The climate of the Southwestern U.S. has already warmed by a few degrees and is projected to get warmer in the coming decades. Colorado is experiencing larger and more severe wildfires, increased drought, and earlier snowmelt. Scientists predict that the warming will continue, with longer and hotter heat waves in summer, decreased late season snowpack, declines in river flow and soil moisture, and hotter and more frequent droughts. These changes are putting people, plants, animals and their habitats at risk.
To reduce the adverse effects of climate change on nature and people, the Conservancy is working with the Gunnison Climate Working Group, a public-private partnership in the Upper Gunnison Basin.
The group’s objectives are to:
1) increase understanding and awareness of threats posed by climate change to species, ecosystems and the benefits they provide to people of the Gunnison Basin;
2) identify and prioritize strategies and techniques for helping people and nature cope with climate change; and
3) promote coordination, collaboration and effective implementation of strategies and allocate/raise funds to support implementation.
The Gunnison Climate Working Group developed preliminary adaptation strategies for selected species and ecosystems using the Adaptation for Conservation Targets (ACT) Framework, an ecological and social climate vulnerability assessment identifying what is most at risk (and why) to climate change and implemented the first phase of a pilot climate adaptation project to build resilience of brood-rearing habitat for the Gunnison Sage-grouse. The group is also embarking upon a collaborative effort to develop climate adaptation strategies that contributes to social-ecological resilience, ecosystem/species conservation, and sustainable human communities.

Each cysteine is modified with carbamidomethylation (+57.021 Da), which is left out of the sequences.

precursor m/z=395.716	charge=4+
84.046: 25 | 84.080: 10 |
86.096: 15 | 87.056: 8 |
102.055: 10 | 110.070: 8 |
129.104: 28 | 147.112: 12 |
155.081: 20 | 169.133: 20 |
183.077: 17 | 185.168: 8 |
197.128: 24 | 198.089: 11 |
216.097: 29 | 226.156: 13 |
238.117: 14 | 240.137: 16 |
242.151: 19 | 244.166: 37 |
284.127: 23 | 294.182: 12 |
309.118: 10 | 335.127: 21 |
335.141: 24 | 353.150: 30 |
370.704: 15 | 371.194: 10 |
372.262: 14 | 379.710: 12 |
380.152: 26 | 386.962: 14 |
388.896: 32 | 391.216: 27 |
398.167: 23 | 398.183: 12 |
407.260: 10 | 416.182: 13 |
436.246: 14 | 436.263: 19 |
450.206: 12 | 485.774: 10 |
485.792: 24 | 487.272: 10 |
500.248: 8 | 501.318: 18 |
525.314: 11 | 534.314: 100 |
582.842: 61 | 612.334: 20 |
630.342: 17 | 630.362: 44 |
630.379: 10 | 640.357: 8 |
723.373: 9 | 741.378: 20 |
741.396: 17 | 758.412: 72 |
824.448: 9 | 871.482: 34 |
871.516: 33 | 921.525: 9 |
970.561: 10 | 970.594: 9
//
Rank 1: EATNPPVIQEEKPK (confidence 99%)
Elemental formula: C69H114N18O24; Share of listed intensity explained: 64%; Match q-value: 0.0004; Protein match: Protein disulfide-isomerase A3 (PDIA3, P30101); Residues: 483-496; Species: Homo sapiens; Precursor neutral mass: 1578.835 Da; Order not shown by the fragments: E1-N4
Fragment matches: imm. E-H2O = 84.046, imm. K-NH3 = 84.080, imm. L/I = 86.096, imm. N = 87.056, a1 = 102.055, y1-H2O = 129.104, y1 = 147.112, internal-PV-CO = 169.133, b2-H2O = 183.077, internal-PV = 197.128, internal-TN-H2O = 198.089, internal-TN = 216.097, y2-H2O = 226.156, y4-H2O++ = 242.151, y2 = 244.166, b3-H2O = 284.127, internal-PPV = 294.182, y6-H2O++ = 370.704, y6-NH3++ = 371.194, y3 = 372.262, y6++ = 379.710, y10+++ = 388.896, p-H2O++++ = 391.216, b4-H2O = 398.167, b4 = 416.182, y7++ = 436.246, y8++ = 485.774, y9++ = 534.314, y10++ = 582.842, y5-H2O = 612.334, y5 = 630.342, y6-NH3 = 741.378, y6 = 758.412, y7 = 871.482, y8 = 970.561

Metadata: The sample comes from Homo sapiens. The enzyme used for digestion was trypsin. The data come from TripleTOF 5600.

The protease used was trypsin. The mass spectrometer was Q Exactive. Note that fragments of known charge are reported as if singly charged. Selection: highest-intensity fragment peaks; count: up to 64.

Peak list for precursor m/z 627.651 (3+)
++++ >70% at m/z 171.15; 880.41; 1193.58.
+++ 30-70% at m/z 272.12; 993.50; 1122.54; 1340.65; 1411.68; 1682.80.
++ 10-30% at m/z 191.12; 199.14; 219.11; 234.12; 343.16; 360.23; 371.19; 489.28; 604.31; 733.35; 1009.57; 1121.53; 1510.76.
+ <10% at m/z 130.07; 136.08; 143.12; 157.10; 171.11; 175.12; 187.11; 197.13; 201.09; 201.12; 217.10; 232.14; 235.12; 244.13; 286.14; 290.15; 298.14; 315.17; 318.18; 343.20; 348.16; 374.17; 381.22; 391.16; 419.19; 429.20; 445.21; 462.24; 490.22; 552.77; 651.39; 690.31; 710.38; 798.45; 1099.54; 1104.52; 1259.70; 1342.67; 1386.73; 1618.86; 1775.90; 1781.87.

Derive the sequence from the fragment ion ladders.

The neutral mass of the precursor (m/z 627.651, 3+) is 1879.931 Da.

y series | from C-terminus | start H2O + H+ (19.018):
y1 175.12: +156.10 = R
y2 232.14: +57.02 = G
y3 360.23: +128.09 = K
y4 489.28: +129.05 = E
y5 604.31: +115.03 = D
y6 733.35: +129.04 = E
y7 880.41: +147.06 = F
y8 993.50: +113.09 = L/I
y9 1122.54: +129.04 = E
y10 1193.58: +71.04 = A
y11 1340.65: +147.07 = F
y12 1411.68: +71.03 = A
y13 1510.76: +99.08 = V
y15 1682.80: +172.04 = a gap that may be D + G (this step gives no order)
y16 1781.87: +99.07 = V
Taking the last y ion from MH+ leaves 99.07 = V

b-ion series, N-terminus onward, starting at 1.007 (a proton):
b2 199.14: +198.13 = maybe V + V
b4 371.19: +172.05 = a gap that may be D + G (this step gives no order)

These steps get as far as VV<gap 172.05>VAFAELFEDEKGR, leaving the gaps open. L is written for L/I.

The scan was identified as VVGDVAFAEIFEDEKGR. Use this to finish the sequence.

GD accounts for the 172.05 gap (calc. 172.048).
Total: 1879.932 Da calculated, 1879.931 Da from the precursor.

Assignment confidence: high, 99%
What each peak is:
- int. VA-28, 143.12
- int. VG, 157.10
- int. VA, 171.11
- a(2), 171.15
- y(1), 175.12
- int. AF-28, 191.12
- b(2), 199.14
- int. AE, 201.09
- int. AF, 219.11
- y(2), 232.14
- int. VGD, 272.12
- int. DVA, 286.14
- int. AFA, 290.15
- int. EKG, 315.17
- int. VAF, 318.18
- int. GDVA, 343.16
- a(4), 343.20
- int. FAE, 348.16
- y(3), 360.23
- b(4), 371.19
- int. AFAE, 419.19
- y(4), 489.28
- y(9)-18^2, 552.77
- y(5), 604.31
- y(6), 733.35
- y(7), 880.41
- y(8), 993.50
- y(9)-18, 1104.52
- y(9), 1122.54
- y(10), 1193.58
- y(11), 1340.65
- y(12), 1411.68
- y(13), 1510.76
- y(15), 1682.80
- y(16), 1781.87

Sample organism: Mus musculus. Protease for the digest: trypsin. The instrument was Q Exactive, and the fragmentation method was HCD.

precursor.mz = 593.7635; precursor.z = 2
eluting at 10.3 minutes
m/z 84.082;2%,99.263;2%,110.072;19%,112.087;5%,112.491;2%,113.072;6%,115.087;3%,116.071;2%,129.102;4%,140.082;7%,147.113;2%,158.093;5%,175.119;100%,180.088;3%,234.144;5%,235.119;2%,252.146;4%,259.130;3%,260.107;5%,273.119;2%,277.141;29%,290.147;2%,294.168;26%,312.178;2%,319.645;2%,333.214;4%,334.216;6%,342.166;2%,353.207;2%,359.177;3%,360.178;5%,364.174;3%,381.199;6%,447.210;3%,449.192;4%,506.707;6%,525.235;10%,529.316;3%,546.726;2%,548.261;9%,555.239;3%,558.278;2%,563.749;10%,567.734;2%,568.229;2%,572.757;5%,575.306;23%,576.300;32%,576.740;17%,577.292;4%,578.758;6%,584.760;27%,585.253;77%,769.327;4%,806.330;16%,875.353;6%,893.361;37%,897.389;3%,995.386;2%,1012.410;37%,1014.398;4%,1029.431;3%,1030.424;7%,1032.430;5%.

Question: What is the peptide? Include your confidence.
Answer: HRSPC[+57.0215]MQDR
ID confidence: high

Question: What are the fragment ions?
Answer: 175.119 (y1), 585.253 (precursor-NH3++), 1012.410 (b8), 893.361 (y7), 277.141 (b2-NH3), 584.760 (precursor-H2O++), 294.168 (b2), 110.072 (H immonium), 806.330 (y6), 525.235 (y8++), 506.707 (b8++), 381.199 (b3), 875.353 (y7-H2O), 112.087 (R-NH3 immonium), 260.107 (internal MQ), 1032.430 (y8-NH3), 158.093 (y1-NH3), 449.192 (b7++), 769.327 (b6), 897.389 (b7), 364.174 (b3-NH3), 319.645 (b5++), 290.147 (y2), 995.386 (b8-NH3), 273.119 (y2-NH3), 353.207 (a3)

The Group recently completed the first phase of an on-the-ground pilot climate adaptation project to enhance resilience of wet meadows and riparian habitats within sagebrush shrublands in the Upper Gunnison Basin. Agencies, students and volunteers constructed 240 restoration structures designed by Bill Zeedyk to increase stream function and enhance resilience of wet meadows at four sites. These structures, placed in small drainages and wet meadows, help retain moisture in stream banks, increase wet-loving plants and insects, and create brood-rearing habitat for Gunnison Sage-grouse. They also improve winter range for elk and deer, nesting habitat for neo-tropical migratory birds, and increase livestock forage. Scientists are monitoring response and sharing methods so they can be applied in similar sagebrush systems across the Gunnison Basin and the West. Over the next few years, we will work with partners to significantly scale up the project to the basin level.
Gunnison Climate Working Group partners: Bureau of Land Management-Gunnison Field Office, Colorado Parks and Wildlife, Colorado Natural Heritage Program, Gunnison County, Gunnison County Stockgrowers Association, National Park Service, National Center for Atmospheric Research, Natural Resources Conservation Service, Rocky Mountain Biological Laboratory, The Nature Conservancy, Trout Unlimited, Upper Gunnison River Water Conservancy District, US Fish and Wildlife Service, US Forest Service-Gunnison National Forest, Western State College, and Western Water Assessment.
Funders: Colorado Parks and Wildlife, Rocky Mountain Bird Observatory, The Nature Conservancy, Upper Gunnison River Water Conservancy District, US Fish and Wildlife Service Southern Rockies Landscape Conservation Cooperative (LCC), and the Wildlife Conservation Society.